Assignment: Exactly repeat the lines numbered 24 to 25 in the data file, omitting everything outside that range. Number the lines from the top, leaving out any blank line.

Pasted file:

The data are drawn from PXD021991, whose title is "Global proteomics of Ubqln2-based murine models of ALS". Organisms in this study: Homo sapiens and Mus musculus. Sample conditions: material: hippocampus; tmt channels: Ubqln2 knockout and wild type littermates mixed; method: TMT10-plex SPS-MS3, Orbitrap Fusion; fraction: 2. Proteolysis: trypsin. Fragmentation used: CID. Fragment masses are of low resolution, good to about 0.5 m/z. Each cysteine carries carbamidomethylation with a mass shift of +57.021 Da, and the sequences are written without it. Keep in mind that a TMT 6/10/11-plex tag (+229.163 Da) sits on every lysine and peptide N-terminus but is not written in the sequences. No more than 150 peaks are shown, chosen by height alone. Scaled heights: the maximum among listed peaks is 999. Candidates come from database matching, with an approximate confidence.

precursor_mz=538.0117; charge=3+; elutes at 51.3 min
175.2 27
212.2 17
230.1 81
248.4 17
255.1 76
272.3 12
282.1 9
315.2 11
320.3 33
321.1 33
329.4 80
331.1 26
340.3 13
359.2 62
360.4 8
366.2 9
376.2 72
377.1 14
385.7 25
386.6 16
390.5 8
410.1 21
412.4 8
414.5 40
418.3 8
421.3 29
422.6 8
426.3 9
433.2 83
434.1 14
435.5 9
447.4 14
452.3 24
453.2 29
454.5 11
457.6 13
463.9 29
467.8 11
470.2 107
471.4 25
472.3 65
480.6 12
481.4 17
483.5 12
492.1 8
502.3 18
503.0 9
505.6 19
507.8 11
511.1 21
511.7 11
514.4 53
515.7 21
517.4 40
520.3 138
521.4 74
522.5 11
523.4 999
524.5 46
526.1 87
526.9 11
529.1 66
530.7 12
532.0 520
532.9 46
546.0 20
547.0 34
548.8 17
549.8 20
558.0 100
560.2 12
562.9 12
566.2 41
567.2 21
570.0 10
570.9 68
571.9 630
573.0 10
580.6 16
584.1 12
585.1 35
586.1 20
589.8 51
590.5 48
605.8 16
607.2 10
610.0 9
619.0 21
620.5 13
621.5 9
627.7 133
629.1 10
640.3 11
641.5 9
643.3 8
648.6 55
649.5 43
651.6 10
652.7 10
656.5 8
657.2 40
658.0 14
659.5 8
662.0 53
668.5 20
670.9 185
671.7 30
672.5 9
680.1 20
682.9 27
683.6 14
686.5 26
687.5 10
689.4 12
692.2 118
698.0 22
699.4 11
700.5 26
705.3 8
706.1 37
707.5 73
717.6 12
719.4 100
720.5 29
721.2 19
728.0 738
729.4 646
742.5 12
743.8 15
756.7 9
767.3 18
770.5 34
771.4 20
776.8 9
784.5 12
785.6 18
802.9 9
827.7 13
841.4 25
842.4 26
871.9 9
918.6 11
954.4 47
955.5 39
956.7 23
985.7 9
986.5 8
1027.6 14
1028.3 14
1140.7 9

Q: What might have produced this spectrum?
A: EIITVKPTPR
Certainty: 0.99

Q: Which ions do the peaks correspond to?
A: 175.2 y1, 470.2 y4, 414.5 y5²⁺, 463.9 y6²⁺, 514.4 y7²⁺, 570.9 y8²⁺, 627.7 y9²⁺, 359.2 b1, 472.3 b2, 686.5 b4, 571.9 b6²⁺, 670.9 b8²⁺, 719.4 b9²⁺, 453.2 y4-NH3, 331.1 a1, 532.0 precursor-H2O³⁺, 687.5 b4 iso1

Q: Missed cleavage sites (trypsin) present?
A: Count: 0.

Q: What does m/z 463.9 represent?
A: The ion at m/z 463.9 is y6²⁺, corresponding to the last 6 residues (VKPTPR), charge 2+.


410.1 21
412.4 8